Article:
Congressional Conferees Drop Controversial Federal Hydropower Provision from Energy Bill
Measure would have severely damaged the West’s fish and wildlife resources
7/25/2002 -- Arlington, VA -- – A controversial measure that would have caused enormous harm to fish and wildlife resources in the West has been dropped from the federal energy bill currently being considered by a Congressional conference committee. In a meeting of House and Senate members on the conference committee today, dropping the provision, Section 6403 of the House version of H.R. 4, was among the agreements announced.
The measure would have required that major western federal dams be operated to maximize the hydropower they produce at times of peak demand. Maximizing peak electric power requires flooding rivers at certain times of the day and drying rivers to a trickle at night when electricity demand is low. Doing so would produce no new power, but would shift power production to the times of day when power is most expensive. However, because fish and aquatic life need water all day long, the provision would have devastated fisheries below Bureau of Reclamation dams.
“This measure would have caused irreparable damage to some of the most beautiful and productive trout fisheries in the West including such legendary rivers as Utah’s Green River; Montana’s Missouri River, and Idaho’s South Fork of the Snake River. Its removal is a huge victory for the West’s fish and wildlife resources,” said Steve Malloch of Trout Unlimited, which led the fight to remove the provision from the energy bill.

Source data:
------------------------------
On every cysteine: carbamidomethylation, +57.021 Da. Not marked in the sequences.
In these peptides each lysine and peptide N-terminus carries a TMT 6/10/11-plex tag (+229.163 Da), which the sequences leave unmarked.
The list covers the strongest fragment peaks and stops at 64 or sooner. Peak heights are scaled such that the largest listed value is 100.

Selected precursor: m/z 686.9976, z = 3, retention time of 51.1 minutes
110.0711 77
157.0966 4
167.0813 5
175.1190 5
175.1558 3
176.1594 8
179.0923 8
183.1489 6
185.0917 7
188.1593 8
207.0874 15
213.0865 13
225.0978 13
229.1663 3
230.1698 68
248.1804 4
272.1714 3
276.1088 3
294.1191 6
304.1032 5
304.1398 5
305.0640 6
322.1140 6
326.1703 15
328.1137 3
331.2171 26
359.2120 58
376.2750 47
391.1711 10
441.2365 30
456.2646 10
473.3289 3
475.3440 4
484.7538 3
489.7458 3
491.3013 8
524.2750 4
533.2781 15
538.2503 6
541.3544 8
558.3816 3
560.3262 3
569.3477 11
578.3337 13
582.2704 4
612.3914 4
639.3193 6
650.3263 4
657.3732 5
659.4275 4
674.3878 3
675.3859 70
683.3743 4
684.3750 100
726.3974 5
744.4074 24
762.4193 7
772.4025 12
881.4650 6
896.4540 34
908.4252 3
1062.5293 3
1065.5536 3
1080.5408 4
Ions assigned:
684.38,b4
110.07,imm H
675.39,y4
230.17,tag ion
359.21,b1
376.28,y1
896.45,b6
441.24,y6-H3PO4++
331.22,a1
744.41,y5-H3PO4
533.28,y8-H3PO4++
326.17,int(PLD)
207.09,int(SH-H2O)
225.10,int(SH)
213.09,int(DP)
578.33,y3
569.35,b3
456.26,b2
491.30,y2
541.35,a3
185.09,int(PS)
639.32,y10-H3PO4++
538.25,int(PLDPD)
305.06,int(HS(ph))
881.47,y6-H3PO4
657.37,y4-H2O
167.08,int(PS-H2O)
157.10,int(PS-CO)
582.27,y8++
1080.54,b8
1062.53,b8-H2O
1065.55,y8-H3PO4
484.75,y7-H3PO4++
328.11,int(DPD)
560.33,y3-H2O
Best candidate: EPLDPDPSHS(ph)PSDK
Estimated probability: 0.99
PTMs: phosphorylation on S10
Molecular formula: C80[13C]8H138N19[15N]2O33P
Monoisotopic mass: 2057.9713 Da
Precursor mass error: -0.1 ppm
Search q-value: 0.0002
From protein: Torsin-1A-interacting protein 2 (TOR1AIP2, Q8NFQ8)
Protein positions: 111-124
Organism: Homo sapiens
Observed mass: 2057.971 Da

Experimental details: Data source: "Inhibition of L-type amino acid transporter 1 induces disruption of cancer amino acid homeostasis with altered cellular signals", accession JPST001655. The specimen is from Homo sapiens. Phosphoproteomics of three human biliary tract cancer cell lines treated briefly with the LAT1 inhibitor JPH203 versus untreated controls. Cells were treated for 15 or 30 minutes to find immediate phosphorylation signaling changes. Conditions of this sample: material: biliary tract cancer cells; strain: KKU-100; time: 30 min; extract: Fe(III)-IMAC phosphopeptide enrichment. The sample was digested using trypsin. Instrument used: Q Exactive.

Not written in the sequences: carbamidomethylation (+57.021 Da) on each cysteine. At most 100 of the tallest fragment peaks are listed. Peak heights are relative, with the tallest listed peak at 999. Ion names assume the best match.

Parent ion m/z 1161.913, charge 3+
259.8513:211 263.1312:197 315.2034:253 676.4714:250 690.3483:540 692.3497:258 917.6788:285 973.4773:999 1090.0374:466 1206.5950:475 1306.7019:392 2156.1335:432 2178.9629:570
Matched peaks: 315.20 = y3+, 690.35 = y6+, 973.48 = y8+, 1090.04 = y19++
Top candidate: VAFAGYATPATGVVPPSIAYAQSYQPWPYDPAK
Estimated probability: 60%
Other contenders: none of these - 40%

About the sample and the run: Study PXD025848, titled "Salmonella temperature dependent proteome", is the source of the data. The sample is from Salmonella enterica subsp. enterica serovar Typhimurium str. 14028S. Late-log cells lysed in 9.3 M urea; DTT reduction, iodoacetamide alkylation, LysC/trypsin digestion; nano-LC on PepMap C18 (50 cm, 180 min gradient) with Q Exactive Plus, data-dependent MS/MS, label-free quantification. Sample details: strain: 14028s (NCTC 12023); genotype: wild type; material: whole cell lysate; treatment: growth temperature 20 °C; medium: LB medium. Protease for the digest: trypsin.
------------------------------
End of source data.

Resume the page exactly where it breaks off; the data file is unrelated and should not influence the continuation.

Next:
Some of the rivers that would have been affected draw trout anglers from around the country. Six of the rivers are in Trout Unlimited’s Guide to America’s 100 Best Trout Streams, published in 1999. Malloch said that had the hydro provision become law it would have harmed the largely rural communities that now depend on the economic benefit of those fisheries. Also, it would have created safety problems for recreational users, as river levels unexpectedly and suddenly rose or fell in response to power needs.
Still pending before the conference committee is a measure in the Senate’s version of the energy bill that would weaken current environmental requirements for non-federal hydropower facilities. Non-federal facilities go through a comprehensive review and obtain new licenses every 30 to 50 years. When they are relicensed, the facilities are required to meet modern environmental standards, including improving fisheries, wildlife habitat, water quality and recreation.
Malloch said that Trout Unlimited, as well as other organizations, will work actively over the next few weeks to get conferees to remove or improve the Senate provision.
“Hydropower projects produce needed electricity, but like all forms of energy generation appropriate environmental protection is required. Many hydro projects can achieve a reasonable balance between energy production and fish and wildlife protection. We think that Congress should not use the electricity crises of last year to upset that balance, and favor power at the expense of fish and wildlife and the local, rural economies that have come to rely on those resources,” said Malloch.
For more information: Steve Moyer (703) 284-9406